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Si - surely the drive shaft of the TDS would tell you how strong your shafts need to be? They don't break when the winch stalls.

A conservative assumption of material properties combined with the cross section of the shaft should give you a reasonable estimate?

I wondered about that - but there is no easy way to tell what material or heat treatment it has had. Also, is it over or under engineered and by how much?

Even the difference between 8Nm and 30Nm makes a big difference in drive component spec!

Si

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My guess that it would be chineese monkey metal with no special treatment. Yield stress of say 200N/mm2, maybe 250?

Being a volume product, I can't see it being over engineered by much, but I am only guessing.

The other thing to bear in mind is it is a hexagonal shaft so probably selected from readily available stock? IIRC it doesn't have any modifcatins at all, it is just a plain bar.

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I could just tie the back of the LR to a tree and connect my load cell between the winch and another tree to see what the actual pull is.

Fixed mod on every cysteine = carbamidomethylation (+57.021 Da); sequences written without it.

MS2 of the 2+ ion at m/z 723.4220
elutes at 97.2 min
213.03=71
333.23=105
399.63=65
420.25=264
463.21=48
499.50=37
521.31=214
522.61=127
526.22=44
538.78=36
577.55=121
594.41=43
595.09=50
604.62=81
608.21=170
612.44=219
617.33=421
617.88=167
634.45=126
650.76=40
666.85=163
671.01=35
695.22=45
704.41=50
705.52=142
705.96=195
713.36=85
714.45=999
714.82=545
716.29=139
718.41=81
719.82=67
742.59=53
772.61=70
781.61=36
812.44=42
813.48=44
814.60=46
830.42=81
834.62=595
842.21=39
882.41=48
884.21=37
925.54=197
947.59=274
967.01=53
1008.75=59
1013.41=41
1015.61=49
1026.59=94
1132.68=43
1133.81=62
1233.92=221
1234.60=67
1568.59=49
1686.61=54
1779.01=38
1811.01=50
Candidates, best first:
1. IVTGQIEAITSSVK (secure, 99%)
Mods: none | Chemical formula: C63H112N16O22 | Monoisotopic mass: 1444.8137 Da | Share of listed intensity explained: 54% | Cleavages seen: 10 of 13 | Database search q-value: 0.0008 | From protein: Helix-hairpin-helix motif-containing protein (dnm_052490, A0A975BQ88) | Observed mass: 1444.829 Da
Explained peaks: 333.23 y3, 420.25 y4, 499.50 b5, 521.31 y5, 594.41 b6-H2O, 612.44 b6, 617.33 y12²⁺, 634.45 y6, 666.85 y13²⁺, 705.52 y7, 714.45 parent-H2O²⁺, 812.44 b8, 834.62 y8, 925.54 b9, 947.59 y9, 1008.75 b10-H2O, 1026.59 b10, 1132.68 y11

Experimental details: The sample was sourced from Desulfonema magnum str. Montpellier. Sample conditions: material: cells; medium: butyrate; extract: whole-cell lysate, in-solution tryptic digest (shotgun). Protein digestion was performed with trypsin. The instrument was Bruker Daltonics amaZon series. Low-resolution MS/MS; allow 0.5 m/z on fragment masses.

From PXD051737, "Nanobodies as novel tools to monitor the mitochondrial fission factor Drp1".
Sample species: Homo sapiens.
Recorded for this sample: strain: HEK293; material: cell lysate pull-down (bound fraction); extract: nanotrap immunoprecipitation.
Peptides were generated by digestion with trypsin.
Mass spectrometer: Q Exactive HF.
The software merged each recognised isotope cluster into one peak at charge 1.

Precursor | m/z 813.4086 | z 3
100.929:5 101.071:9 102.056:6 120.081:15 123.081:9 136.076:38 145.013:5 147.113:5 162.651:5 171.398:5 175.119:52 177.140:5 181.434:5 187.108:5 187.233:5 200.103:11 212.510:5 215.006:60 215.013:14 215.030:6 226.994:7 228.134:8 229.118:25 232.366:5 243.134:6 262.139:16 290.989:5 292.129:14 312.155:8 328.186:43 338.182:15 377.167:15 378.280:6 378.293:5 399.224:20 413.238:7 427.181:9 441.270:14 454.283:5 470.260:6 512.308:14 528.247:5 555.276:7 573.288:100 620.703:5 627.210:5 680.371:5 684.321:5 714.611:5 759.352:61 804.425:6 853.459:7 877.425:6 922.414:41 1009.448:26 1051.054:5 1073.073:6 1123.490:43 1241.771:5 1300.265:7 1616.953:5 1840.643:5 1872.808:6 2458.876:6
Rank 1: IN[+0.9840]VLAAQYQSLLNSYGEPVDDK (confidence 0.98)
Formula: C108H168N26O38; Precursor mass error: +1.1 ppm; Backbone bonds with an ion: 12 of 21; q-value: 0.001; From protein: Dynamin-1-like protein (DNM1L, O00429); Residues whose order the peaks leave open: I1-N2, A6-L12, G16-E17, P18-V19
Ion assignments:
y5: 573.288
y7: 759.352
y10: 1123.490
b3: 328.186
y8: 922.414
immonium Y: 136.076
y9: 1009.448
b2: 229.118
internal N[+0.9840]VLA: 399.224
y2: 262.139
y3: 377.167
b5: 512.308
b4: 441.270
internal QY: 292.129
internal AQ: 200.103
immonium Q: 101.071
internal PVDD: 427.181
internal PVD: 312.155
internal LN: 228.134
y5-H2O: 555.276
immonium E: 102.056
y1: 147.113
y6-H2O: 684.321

I was just hoping to avoid having to do it as it should be a simple question. I'm starting to wonder if it's not quoted because armed with the reduction ratio, you can calculate what the actual winch pull should be. I'm wondering how closely that relates to the published pull oif the winch?

Si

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I could just tie the back of the LR to a tree and connect my load cell between the winch and another tree to see what the actual pull is.

I was just hoping to avoid having to do it as it should be a simple question. I'm starting to wonder if it's not quoted because armed with the reduction ratio, you can calculate what the actual winch pull should be. I'm wondering how closely that relates to the published pull oif the winch?

Si